What exactly went into my lunches, from elementary school through university, was much the same formula, if differing in the detail. Some sort of sandwich, some sort of baked good (almost always homemade), and some sort of fruit. I learned that sealed packets of sandwich meat, the kind already hanging on the supermarket's refrigerated shelves, went funny-coloured much more quickly, once opened, than the (more) freshly cut heaps of meat at the deli counter. Every week I would pick up a small amount of one or two different deli meats (usually whatever was on sale), and my sandwiches would alternate between them, with various cheese and vegetables as seemed most suitable or affordable at the time. If the meat still managed to spoil before the end of the week, I would boil up an egg and make an egg salad sandwich. Occasionally, leftover chicken from dinner would make its way into a sandwich - as a salad or otherwise - but for the most part, leftovers from dinner would be dinner the next night, not lunch the next day. Without easy access to a microwave, or even a toaster oven, there weren't really many options for a filling lunch that did not involve heavy thermal containers (with the attendant breakage and spillage issues), or the old faithful sandwich. After first year, I was working while studying and could occasionally kick up my heels culinarily to enjoy the occasional pastry or on-campus lunch, and eventually, beer at the notorious campus pub, the Pit. The packed lunch still ruled most of the week, though, because finances were still tight, and by now I was too well versed in the cost-benefit ratio to allow for much mad spending at lunchtime or after school.
Once into the working world, I shed the backpack pretty quickly, in an attempt to look at least somewhat professional. Lunch was then relegated back to a brown paper bag, usually crammed into a briefcase, a handbag, a carry-all, or purse. Since most of my workplaces have had some sort of fridge and microwave, a whole host of other options became available to me, and for the most part I abandoned the humble sandwich as a packed lunch. It's not that I dislike sandwiches - on the whole, I like them very much, and enjoy a pretty wide variety of fillings and breads to make them from. It's that I don't like sandwiches that have languished, the lettuce becoming darkly bruised and failing to keep the tomato on its own side, away from sogging out the bread. I don't like biting into bread that has a chill from the fridge, and I don't like avocado that has discoloured to the exact shade of evil. One can easily get around this by packing items separately and assembling them on location, but that makes for a much bulkier, more precarious lunch to toe about, and is really only feasible if there is access to at least some basic kitchen tools.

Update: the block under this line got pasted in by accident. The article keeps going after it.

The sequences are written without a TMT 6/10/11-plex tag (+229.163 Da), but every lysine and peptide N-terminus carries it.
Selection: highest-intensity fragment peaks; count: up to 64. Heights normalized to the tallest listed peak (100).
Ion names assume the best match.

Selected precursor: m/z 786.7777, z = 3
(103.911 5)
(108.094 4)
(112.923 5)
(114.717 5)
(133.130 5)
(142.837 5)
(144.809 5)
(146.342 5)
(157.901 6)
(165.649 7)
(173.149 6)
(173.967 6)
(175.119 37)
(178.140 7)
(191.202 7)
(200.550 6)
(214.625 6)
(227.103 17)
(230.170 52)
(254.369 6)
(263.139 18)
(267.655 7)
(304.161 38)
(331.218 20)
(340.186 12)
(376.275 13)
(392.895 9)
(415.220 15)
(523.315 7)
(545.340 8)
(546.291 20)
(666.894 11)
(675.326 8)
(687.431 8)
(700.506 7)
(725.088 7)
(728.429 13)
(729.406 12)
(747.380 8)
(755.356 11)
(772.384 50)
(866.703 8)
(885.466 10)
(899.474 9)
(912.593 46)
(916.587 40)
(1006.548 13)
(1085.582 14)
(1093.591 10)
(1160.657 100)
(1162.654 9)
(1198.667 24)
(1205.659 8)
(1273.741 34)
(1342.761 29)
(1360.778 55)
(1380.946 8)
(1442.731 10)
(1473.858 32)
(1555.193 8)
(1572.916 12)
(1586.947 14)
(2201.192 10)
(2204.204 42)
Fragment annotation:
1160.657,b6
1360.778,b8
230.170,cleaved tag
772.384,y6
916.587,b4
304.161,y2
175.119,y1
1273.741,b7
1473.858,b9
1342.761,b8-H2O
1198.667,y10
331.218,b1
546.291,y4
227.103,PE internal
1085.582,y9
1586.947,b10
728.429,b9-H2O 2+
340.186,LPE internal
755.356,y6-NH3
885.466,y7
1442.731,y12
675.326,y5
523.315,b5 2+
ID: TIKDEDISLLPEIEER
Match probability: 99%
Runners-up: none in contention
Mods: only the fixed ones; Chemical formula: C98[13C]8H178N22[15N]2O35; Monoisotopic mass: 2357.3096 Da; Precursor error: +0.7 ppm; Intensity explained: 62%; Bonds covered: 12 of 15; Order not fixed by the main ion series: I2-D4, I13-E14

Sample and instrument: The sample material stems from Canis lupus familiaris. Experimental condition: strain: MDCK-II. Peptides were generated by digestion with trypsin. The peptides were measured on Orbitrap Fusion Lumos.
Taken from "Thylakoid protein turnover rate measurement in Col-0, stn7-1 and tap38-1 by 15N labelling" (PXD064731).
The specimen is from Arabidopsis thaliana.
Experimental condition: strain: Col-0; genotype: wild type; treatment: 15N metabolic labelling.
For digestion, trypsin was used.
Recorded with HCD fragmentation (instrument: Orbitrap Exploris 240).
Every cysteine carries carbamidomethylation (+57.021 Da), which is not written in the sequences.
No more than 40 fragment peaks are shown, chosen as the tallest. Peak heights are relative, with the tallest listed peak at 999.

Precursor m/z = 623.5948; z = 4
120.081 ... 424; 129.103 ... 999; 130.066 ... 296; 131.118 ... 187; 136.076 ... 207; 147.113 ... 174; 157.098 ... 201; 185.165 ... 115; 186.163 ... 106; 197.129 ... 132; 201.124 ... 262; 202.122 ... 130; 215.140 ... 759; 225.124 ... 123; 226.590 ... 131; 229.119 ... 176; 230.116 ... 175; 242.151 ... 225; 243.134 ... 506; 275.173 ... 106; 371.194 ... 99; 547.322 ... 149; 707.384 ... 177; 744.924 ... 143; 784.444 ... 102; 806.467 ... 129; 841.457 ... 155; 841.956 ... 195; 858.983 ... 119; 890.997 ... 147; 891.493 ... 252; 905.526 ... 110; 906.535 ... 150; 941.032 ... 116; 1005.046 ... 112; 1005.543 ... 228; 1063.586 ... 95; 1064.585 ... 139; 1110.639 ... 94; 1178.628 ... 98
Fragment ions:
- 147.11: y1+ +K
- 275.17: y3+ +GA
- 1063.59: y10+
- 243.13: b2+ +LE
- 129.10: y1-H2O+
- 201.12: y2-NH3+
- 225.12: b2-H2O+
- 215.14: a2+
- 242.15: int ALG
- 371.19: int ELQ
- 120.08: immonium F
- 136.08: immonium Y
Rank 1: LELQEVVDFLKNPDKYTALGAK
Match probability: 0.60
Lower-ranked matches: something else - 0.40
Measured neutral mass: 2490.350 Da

Lunch, like any other meal, requires a little imagination to keep it interesting. Lunch on the go, especially if you want to keep down the expense (and dangerous temptations) of lunching out, requires even more imagination, and appropriate hardware makes it easier to manage. I'm starting to think about carrying a lunch box, again. The classic shape doesn't really work that well with my tendency to use leftovers as lunch, but there are many more options of shape, material, and style available than when I was a kid. I don't think I'll be looking for a Holly Hobbie (or Kim Possible, or whoever the kids like these days) lunchbox any time soon. There are a wealth of alternatives these, days, though, including the much-hyped Laptop Lunch System (a sort of Bento box set up), but I'm seriously eyeing the stackable Indian Tiffin Boxes (specially designed for toting lunches!). Durable, reusable, adorable, yet neither silly nor old fashioned, and many of them are made from stainless steel, which makes them pretty much kick-proof, just in case I ever face that little problem again.
Welcome to Always in the Kitchen. The art for the site was developed by Julie McGalliard, who sorted out my barely coherent ramblings about what I wanted, and developed both the art and technical components for the entire site.
I'm still bringing some of the older pages into the "new" format, but I confess it is taking rather a long time. Let me know if you find any broken links, or if the site is acting weird.
Always In the Kitchen
© 2003 — 2008 Dawna L. Read